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Breeders emphasize resisting green snap today

Corn Illustrated: This slideshow shows how one hybrid may suffer green snap while another hybrid right next to it may not.

You can learn a great deal when you take stand counts just before harvest. In the Indiana Prairie Farmer and Purdue University corn hybrid trial at the Throckmorton ag research center near Romney, Ind., in 2017, one conclusion became apparent. Karen Mitchell, the Tippecanoe County Extension ag educator who was serving as recorder, soon noticed that one of the two hybrids in the trial only had plant stubs, often 6 to 12 inches tall, remaining here and there. Often, the stubs were in groups of three or more. There were no stubs in the other hybrid.

The plot compared two hybrids at five different seeding rates in a trial replicated three times. The goal was to determine the most economical seeding rate. Bob Nielsen, Purdue Extension corn specialist, will compute the data soon.

Meanwhile, this was one of those teachable moments. Daniel Bechman, product support specialist for Beck’s, which donated the seed for the plot, concluded that stubs were left after green snap occurred. Pete Illingsworth, the Throckmorton assistant who managed the plot, noted there had been several storms with strong winds during the growing season.

Green snap phenomenon
Kevin Cavanaugh, director of research for Beck’s, says the difference in hybrids probably occurred because they were at slightly different stages of maturity when the event occurred. Hybrids tend to be most vulnerable to green snap shortly before tasseling, he says.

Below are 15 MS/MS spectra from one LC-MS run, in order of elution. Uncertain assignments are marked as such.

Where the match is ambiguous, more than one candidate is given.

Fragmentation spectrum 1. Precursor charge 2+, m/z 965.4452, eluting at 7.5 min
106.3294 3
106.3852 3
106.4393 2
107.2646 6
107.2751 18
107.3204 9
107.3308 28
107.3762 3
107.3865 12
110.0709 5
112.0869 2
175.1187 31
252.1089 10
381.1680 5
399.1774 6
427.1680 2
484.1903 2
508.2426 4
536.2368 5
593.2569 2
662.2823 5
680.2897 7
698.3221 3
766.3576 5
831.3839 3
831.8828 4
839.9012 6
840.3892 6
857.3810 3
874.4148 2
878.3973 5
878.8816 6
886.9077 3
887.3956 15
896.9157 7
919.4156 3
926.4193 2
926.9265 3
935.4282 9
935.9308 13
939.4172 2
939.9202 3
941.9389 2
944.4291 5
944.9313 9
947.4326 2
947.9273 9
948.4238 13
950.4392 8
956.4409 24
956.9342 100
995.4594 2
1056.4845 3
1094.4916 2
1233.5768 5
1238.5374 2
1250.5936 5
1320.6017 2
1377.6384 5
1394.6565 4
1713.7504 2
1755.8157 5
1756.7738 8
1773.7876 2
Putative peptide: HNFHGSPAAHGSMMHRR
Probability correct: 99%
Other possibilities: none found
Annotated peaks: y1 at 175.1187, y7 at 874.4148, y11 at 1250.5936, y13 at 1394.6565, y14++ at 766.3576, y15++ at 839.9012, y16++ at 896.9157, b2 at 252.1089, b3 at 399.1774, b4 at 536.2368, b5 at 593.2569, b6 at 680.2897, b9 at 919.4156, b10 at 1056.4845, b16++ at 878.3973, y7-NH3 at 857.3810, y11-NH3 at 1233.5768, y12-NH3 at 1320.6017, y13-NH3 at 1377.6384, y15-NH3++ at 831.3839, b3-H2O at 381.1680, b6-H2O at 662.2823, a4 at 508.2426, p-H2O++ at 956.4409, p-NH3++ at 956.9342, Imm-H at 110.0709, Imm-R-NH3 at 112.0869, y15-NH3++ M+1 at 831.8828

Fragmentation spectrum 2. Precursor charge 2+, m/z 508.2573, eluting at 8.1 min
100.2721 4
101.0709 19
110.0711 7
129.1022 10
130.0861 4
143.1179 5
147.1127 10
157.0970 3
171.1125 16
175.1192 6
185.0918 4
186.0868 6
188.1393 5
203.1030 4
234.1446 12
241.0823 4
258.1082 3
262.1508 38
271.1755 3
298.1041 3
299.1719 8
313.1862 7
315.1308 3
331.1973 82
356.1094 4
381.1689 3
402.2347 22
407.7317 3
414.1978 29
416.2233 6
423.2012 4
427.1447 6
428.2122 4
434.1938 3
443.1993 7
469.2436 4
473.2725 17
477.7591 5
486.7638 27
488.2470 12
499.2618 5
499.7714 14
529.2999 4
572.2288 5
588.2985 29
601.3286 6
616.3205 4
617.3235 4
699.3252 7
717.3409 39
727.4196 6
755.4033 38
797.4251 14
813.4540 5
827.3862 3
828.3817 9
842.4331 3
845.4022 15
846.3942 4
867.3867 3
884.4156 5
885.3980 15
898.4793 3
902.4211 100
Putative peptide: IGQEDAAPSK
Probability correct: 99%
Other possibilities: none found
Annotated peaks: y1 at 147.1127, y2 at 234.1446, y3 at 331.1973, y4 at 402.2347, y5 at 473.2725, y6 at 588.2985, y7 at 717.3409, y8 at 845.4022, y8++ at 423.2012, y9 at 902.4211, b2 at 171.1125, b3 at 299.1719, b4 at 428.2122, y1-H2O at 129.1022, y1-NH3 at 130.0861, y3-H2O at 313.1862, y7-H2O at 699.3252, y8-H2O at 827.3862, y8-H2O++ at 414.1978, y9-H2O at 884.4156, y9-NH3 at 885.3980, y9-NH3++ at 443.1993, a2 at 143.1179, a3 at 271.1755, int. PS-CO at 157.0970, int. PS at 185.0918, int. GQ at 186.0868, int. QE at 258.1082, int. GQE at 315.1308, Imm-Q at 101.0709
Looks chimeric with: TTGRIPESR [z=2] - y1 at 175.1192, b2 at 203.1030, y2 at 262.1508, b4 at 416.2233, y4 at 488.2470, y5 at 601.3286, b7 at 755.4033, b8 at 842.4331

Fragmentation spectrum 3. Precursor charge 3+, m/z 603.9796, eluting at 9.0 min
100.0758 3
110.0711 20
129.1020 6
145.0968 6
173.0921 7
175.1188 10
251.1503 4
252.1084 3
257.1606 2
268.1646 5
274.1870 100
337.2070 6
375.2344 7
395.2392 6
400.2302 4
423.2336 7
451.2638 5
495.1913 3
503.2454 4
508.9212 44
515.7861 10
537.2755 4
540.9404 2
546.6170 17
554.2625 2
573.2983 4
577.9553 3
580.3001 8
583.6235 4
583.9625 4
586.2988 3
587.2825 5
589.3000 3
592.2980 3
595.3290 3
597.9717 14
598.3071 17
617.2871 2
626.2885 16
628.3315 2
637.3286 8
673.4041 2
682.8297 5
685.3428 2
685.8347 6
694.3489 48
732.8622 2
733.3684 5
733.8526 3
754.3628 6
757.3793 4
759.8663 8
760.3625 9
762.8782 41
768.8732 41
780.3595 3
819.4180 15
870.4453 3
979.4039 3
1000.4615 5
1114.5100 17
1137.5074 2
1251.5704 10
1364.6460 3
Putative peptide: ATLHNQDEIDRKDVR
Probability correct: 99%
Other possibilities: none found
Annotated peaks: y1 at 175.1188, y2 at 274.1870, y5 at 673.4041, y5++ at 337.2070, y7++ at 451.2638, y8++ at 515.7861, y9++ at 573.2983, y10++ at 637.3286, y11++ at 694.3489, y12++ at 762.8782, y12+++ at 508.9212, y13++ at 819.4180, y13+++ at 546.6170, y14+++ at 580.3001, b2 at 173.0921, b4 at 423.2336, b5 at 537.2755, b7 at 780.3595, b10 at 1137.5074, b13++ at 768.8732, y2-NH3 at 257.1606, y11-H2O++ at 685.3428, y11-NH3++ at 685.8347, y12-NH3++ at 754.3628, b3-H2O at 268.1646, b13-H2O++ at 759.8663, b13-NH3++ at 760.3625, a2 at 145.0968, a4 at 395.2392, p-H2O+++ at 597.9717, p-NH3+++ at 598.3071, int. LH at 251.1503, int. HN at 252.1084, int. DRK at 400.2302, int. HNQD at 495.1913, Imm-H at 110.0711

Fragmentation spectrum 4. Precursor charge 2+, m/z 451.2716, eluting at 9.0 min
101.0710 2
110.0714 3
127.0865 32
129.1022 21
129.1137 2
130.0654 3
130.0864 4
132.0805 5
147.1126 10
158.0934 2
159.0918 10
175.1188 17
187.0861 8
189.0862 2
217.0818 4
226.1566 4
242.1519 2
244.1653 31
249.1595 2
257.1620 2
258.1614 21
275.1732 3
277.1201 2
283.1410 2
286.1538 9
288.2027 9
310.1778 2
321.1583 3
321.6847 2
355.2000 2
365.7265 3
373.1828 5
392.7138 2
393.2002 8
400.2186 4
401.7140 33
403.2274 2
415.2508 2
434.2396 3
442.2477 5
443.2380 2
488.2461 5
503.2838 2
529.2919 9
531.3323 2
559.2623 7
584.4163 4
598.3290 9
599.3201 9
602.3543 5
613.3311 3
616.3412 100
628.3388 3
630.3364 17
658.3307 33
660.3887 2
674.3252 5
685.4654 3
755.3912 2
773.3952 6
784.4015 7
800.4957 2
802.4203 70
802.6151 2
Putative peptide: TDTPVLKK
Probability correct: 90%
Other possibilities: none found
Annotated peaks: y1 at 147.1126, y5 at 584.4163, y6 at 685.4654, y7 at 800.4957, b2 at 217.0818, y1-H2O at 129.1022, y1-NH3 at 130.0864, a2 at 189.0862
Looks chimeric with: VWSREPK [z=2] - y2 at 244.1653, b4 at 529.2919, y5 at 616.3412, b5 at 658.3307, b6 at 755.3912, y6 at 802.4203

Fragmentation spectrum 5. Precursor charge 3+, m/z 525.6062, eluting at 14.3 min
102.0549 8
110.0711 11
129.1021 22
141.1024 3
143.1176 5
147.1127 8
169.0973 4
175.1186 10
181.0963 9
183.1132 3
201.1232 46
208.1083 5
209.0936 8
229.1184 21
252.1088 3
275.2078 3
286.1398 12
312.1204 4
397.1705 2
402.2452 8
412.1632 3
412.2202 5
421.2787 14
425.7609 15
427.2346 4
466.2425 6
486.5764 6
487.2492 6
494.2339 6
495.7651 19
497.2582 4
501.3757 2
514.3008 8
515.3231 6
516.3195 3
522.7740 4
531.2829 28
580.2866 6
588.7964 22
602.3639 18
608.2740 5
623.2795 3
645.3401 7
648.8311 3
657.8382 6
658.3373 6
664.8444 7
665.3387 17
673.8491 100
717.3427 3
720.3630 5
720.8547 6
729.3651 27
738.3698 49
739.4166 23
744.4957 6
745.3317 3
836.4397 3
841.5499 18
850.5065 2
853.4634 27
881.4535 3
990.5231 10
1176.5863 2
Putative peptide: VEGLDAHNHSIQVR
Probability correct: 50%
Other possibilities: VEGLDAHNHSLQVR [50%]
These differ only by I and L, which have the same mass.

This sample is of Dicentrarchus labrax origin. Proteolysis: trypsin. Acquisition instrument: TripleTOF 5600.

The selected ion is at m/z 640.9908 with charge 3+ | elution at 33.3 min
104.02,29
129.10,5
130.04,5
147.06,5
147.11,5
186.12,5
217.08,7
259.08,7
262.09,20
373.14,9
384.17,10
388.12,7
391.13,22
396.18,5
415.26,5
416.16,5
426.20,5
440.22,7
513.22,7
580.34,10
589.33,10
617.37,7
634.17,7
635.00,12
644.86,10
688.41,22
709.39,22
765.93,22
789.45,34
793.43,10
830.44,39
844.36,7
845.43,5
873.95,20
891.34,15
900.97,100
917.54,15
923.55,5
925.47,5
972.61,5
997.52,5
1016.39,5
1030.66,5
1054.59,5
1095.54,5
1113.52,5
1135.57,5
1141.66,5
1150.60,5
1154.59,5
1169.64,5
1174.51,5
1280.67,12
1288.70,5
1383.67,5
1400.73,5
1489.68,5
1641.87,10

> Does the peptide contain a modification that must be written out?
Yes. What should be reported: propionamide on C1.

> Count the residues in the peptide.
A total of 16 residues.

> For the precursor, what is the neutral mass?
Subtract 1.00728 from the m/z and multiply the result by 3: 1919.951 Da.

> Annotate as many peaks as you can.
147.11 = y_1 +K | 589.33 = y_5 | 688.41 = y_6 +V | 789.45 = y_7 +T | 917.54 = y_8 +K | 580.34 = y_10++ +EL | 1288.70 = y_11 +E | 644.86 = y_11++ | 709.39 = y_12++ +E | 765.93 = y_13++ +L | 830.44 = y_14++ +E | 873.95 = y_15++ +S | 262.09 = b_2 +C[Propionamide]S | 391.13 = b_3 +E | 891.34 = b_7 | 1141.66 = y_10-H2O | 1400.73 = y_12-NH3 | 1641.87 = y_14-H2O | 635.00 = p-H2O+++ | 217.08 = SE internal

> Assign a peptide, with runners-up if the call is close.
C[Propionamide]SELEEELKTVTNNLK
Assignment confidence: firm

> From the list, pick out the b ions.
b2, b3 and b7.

At one time the ability to withstand wind and avoid green snap was less of a priority for corn breeders in the eastern Corn Belt, Cavanuagh notes. Traditionally, high winds tended to be more problematic in western Corn Belt states. Plus, until a few short decades ago, farmers planted at 26,000 seeds per acre. Green snap tends to be minimal at lower populations.

Today, developing as much resistance to green snap as possible is a priority for corn breeders everywhere, Cavanaugh says. “Weather has grown more unpredictable, and we’ve had multiple storms all over the Corn Belt over the past few years.

“More importantly, farmers are planting thicker. At today’s higher populations, stalk diameter is often smaller, and plants can catch wind more easily.

Studying green snap
Cavanaugh wasn’t surprised that Mitchell noticed three or more consecutive plants in the row were often stubs, meaning all three were victims of green snap. “Plants tend to lean on each other,” he says. “If one snaps and falls into the next one, it may cause it to snap.”

Sometimes the stubs grouped together were relatively close, meaning they possibly had even smaller stalk diameter than elsewhere.

“[Beck’s has] 110 precommercial trials across the country,” Cavanaugh says. “Each year, four or five of those get hit with a storm that causes green snap. Our breeders rush to evaluate how various hybrids held up. Green snap in a plot is terrible for yield data, but it’s an opportunity to learn about this trait in hybrids.”

Check out the slideshow to see photos of the impact of green snap.

Editor’s note: Daniel Bechman is the author’s son.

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